What Does “Toning” Really Mean?

Why do you work out? What is your main fitness goal?

If you answered either of those questions with “To tone up” then you’ve got the same goal as 90% of the fitness conscious population. If we then asked all of you “What does toning up actually mean?” then things start to get a little sticky. Most of you will struggle to come up with an answer, and if you have an answer it’s probably different to the next guys. This might sound strange but that’s because the word tone is just a massive fitness-industry buzzword.

Saying you want to tone up says a lot but means very little. If you want to get toned you probably don’t want to build muscle. Are we right? Well a simple fact that seems to go against mainstream thinking, is that you have to have muscle to even looked toned. But you probably don’t want to build muscle, that’s only for bodybuilders isn’t it? Wrong. If you want to look like one of those guys and girls on the front of the fitness magazines, or the latest Calvin Klein model, you need to build muscle. If you didn’t build any muscle then the only aesthetic change that you would experience with exercise would be fat loss. This would ultimately lead to you being thin and unhealthy with no curves, bum (or biceps) and we know that’s not what you want.


So what should your goal be?

Instead of just saying you want to “tone up”, you should sit down and consider exactly what it is that you want to achieve. Do you want to be able to run further and faster, deadlift double your weight or look more athletic? Whatever your ultimate goal is, you need to work out what steps you will need to take to in order to hit it. For the vast majority of you wanting a toned look it will involve adding on muscle and then eating healthily to try and cut some fat. You will also need an exercise regime to help you get there. Consider checking out our beginner workout programme to set you on your way. Suitable for both males and females its the perfect start to your fitness journey.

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Toning is not the only fitness buzzword that means nothing and causes confusion. Another example is the much discussed “functional fitness” but that’s for another article. Make sure you hit the follow button below so you don’t miss out!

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Photo Credit:
(https://www.flickr.com/photos/alexdram/9210870306)
(https://www.flickr.com/photos/wojtekp/7513120260/)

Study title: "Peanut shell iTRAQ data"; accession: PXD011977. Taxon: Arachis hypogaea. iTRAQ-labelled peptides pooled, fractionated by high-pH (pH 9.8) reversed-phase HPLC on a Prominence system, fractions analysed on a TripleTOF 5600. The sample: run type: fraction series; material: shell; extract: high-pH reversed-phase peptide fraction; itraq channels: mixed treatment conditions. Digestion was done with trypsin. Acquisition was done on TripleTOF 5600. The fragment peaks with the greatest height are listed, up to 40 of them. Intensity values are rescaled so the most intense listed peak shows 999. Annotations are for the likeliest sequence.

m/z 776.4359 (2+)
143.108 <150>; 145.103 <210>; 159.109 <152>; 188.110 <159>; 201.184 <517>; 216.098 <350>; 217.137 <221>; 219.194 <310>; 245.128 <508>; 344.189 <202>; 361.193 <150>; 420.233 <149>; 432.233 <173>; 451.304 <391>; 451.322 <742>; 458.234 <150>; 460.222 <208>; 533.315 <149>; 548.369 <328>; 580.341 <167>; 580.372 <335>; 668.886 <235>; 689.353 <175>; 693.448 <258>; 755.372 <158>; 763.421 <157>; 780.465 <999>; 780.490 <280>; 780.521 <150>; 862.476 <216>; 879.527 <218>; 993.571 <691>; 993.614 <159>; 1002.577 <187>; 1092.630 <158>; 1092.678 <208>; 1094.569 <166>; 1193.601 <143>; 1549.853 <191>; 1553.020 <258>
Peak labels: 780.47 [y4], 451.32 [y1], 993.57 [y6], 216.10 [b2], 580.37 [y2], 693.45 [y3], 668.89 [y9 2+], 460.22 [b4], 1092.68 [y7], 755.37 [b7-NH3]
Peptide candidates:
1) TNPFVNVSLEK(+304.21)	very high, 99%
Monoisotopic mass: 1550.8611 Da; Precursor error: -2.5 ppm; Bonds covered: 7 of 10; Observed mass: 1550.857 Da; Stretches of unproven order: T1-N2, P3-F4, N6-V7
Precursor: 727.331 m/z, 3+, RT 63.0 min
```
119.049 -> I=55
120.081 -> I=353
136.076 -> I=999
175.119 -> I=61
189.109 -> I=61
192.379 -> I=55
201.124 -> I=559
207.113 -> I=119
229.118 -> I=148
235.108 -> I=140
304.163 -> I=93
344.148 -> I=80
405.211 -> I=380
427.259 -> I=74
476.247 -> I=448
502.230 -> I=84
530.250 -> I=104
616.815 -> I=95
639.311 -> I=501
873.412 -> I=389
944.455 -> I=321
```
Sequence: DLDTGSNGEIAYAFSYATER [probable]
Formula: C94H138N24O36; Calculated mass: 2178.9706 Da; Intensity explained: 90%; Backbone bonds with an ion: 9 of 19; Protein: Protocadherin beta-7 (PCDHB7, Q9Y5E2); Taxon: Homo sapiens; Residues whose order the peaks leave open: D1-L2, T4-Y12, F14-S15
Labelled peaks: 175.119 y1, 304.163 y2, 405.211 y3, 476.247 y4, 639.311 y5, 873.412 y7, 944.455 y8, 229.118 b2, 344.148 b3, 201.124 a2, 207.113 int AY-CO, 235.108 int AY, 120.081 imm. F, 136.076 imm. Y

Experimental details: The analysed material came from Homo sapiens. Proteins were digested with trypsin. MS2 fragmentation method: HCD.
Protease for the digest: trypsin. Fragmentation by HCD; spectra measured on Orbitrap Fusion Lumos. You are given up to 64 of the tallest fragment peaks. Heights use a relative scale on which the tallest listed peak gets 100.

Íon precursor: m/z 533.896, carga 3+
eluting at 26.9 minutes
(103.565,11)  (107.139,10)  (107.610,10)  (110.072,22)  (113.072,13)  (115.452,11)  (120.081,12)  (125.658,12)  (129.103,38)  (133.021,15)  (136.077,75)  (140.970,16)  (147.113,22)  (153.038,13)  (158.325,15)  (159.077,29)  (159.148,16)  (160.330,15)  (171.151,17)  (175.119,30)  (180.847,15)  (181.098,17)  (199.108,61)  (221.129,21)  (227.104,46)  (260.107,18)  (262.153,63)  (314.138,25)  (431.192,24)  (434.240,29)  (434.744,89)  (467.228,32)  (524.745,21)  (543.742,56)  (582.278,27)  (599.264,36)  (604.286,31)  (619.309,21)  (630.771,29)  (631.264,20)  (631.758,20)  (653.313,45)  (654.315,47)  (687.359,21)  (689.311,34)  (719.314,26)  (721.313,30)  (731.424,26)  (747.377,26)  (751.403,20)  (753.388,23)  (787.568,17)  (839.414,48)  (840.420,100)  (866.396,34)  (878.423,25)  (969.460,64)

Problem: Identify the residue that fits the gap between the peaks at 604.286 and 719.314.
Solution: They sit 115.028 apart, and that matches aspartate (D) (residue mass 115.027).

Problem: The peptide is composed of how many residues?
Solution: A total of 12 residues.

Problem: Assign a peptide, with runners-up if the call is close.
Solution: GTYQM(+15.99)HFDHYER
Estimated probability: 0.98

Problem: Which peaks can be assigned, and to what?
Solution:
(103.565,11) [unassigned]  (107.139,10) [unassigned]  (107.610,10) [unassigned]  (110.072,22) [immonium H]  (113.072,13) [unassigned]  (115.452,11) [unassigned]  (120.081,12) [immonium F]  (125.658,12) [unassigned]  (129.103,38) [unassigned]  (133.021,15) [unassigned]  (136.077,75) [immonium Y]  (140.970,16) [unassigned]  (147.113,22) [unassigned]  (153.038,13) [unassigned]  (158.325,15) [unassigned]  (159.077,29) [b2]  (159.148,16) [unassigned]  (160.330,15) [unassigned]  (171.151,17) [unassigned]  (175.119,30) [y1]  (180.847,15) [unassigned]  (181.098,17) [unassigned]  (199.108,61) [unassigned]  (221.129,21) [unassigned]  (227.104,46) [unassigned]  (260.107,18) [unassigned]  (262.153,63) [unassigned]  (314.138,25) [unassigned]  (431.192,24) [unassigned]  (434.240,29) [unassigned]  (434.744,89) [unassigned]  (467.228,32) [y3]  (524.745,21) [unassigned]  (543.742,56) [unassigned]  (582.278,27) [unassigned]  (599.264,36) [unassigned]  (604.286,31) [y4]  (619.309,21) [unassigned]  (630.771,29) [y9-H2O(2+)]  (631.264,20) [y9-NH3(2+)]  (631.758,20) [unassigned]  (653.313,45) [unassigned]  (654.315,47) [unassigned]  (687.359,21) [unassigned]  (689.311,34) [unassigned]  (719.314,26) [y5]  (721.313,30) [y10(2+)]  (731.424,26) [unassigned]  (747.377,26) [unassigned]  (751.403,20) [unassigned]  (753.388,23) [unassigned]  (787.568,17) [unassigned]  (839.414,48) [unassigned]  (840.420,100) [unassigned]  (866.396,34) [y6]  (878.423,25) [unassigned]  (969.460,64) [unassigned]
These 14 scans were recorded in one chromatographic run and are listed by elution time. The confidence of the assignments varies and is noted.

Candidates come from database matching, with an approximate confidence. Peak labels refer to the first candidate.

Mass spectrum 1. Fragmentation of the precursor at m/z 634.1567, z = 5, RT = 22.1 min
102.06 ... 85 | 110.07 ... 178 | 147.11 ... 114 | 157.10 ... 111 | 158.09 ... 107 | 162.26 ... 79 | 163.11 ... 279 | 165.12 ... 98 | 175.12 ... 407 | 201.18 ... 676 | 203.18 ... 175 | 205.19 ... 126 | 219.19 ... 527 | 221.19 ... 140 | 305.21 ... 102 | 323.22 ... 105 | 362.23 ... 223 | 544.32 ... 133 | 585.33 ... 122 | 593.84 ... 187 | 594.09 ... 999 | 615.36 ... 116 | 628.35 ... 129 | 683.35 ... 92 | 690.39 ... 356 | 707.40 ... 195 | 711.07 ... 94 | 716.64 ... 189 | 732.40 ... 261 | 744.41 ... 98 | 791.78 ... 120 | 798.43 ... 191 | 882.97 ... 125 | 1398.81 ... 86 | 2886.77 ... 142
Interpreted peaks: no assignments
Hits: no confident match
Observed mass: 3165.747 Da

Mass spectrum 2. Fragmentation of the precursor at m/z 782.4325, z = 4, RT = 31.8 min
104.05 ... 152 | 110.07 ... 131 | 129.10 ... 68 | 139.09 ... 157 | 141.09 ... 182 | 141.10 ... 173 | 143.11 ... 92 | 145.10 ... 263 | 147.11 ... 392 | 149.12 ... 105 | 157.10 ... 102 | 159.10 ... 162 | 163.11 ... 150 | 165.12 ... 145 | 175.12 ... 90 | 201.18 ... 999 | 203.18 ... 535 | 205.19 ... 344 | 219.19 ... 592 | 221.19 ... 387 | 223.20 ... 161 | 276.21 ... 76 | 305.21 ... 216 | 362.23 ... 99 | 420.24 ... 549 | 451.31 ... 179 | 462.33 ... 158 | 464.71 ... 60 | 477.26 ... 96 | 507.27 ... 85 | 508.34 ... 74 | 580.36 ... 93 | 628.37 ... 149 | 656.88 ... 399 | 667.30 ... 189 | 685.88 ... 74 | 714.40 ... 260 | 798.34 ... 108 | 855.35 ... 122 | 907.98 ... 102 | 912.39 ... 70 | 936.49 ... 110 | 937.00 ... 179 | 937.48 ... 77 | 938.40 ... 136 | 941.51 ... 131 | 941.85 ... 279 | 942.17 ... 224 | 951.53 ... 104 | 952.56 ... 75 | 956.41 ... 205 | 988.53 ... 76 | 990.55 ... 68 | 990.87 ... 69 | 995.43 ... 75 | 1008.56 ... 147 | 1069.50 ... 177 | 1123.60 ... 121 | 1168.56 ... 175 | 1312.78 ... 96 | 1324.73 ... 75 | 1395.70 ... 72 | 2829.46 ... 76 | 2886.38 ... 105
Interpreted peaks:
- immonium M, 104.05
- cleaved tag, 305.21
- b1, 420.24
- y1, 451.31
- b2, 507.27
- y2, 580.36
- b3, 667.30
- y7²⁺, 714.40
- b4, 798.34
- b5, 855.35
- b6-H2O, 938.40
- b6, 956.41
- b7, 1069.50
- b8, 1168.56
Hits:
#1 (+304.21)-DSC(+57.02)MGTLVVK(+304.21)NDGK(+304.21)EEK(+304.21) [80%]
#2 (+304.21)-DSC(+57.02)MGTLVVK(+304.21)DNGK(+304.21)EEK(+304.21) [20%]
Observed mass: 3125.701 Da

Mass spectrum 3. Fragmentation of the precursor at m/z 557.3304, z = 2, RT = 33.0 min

Mr Olympia: Bigger isn’t always better

If you ask anyone that has ever picked up a weight about who their inspirations are, one of their answers will undoubtedly be Arnold Schwarzenegger. He is the most successful bodybuilder on the face of the earth, from the stage to the Governor of California, he is the embodiment of hard work infused with charisma. Though you probably best remember him as the Terminator (absolute classic!).

Now that the 2014 Mr Olympia is over, we can look back at the history of bodybuilding as a sport and how it’s gone from a fantastic spectator sport that was all about art and symmetry to it’s modern interpretation and the age of the mass monster. The 60’s to the mid 80’s was the golden era of bodybuilding. From Frank Colombo to Arnold, everyone’s aim was to look like a Greek God: to have perfect symmetry and size. Since then there’s been an ever increasing trend for guys to get as huge as humanly possible. We had Dorian Yates, then Ronnie Coleman, Jay Cutler and now Phil Heath. Yes they are impressive; yes they are massive; yes they have fantastic work ethic. But they have instigated the seismic shift of bodybuilding as an art enjoyed by many to a competition enjoyed by few.

Below we take a look at what bodybuilding was, and what it has become.

Jay Cutler

Frank Columbo

 

Jay Cutler

vs

Frank Columbo.

 

 

 

Golden Era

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Dorian Yates, 6 times Mr O

vs

The Best of the Golden Era.

 

 

 

 

Frank Zane MArk Rhuls

 

Frank Zane

vs

Markus Rühl

 

 

 

 

Phil Heatharnold_best_scr1_0

 

 

Phil Heath – Mr Olympia 2014

vs

Arnold – The King of Bodybuilding

 

 

 

 

When you compare the two generations side by side, it becomes obvious that size is now the most important factor compared to the symmetry and shape of the past. I think you will agree that bodybuilding needs to move back to the past if it’s going to garner the same reputation that it used to. Follow this blog and show your support for the classic bodies of the golden era.

 


 

Photo Credits

(https://www.flickr.com/photos/equilibriumnutricao/4133527251/)

(http://mbmag.wpengine.netdna-cdn.com/wp-content/uploads/2012/10/MB1012PeakPerform.jpg)

(http://media-cache-ec0.pinimg.com/736x/27/f3/27/27f3277a28e00a34496de2b2630a5050.jpg)

(http://i51.photobucket.com/albums/f363/mtpockets88/830441.jpg)

(http://www.bodybuilders.gr/data/main/forum/mainuploadsfolder/alp/2007413182836_Frank_Zane_4.jpg)

(http://4.bp.blogspot.com/-1THzSrF8BRs/T-WqjXdas6I/AAAAAAAAFXM/XvU2QRo4euQ/s1600/Franco+Columbu+%288%29.jpg)